Read our latest collection: Regaining Our Balance: How to Right the Wrongs of Globalization
On what surely was a brisk fall day in November 2017, two professors from the Columbia Business School crossed the historic Mill Creek Park Bridge in Youngstown, Ohio, and “remarked about what a useful and attractive connector it was for the city.” They had other bridges on their mind as they walked, though: “economic bridges for Youngstown and similar communities,” the professors mused, might “carry them to renewed opportunity.” The metaphor made such an impression that one of them has now written a book about it.
“Like the one over Mill Creek Park, bridges can take cities like Youngstown to new opportunities while remaining connected to the past,” expounds Professor Glenn Hubbard in The Wall and the Bridge:
A bridge has to have a foundation and a path for crossing it. Not everyone needs the same bridge, but the bridge is a common service and therefore analogous to “we are all in this together.” Figuring out how to build the bridges and get people across them, not a “Build the Wall” soundbite, is our subject here.
Yes, the metaphor becomes that tiresome that quickly. No, dragging it out to book length does not help.
Hubbard warns that “the lack of bridges continues to fan the flames of populist calls for walls.” He celebrates that “bridges can breathe life into the spread of prosperity and mass flourishing that Adam Smith imagined, and avoid walls that can snuff out gains from change.” He observes that, “while bridges push the economic frontier, their flip side actually tears down walls.” The phrase, “walls risk throwing out, not slimming down, the wealth-of-the-nation baby with the disruption bath water,” becomes no clearer when repeated 122 pages later.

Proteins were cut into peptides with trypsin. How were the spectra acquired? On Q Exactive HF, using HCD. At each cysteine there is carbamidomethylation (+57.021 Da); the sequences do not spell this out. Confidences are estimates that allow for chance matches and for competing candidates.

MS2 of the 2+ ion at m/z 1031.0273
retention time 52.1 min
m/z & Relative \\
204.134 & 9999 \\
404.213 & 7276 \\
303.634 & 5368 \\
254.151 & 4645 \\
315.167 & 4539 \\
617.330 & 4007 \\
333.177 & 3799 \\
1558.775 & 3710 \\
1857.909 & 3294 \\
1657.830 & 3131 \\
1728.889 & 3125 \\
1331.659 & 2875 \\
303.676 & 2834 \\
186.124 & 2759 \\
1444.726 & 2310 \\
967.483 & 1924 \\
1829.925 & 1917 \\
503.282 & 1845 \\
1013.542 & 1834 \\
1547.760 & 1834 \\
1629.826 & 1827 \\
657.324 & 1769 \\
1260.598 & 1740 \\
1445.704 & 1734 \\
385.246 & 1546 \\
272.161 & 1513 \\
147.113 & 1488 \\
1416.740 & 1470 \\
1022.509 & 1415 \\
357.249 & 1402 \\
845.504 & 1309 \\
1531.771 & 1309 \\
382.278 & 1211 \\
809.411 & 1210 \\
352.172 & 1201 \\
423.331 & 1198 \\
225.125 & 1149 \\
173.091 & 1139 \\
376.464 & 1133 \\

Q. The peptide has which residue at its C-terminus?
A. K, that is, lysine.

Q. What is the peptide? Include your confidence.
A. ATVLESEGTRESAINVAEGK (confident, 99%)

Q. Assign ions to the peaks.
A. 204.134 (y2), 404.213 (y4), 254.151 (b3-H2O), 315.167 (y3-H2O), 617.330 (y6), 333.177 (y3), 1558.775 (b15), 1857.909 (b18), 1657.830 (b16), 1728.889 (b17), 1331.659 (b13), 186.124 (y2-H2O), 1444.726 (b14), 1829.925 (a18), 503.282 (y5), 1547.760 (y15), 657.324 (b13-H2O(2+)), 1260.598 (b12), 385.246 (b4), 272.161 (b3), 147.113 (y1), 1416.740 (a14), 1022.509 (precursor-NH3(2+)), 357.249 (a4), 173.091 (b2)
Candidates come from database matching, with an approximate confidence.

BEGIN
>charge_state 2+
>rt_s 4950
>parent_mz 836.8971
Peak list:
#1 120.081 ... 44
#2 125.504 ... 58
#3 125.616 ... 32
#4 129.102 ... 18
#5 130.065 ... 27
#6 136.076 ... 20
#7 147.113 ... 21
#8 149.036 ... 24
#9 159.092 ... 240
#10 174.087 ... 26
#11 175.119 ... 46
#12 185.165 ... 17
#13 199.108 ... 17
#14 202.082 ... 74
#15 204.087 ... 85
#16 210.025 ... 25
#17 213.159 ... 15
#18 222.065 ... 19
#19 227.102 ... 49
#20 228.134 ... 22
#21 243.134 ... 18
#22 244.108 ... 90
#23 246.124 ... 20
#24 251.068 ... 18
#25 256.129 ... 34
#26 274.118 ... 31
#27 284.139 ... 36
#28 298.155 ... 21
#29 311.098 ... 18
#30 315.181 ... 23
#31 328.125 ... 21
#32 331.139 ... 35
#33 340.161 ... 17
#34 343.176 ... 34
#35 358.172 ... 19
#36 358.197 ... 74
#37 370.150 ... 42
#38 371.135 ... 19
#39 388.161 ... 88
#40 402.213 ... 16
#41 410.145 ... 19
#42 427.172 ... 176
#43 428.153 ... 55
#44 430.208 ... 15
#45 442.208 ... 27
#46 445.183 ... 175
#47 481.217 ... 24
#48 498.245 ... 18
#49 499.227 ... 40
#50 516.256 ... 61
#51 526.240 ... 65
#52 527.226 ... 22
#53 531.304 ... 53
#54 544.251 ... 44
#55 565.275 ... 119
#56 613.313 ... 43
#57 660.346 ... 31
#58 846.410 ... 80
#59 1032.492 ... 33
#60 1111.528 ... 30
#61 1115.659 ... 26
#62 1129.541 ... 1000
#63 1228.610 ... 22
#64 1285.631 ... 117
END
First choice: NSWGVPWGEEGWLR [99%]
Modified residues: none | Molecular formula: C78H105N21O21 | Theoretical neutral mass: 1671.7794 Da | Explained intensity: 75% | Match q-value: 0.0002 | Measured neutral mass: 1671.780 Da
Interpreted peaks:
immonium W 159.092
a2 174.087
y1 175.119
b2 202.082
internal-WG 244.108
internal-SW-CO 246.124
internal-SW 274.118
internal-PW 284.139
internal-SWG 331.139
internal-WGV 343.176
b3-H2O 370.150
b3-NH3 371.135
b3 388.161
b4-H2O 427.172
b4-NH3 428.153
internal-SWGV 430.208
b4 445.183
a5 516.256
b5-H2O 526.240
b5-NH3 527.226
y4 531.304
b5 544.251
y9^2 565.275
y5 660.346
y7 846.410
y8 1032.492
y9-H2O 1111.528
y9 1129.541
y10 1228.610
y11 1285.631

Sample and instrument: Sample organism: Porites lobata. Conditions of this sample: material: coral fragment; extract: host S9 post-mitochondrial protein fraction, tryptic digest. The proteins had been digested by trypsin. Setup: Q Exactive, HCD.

Perhaps poking fun at bad writing is pedantic and uncharitable, but at some point the constant mixing and misuse of a muddled metaphor betrays muddled thinking. Any civilization requires both walls and bridges. Far from being mutually exclusive, they address different challenges and are often complementary. The idea that one must choose between them; that one is always right and the other always wrong; and that “the antidote or counterargument to a wall is a bridge,” in Hubbard’s dichotomous formulation, reeks of fundamentalism rather than reasoned analysis.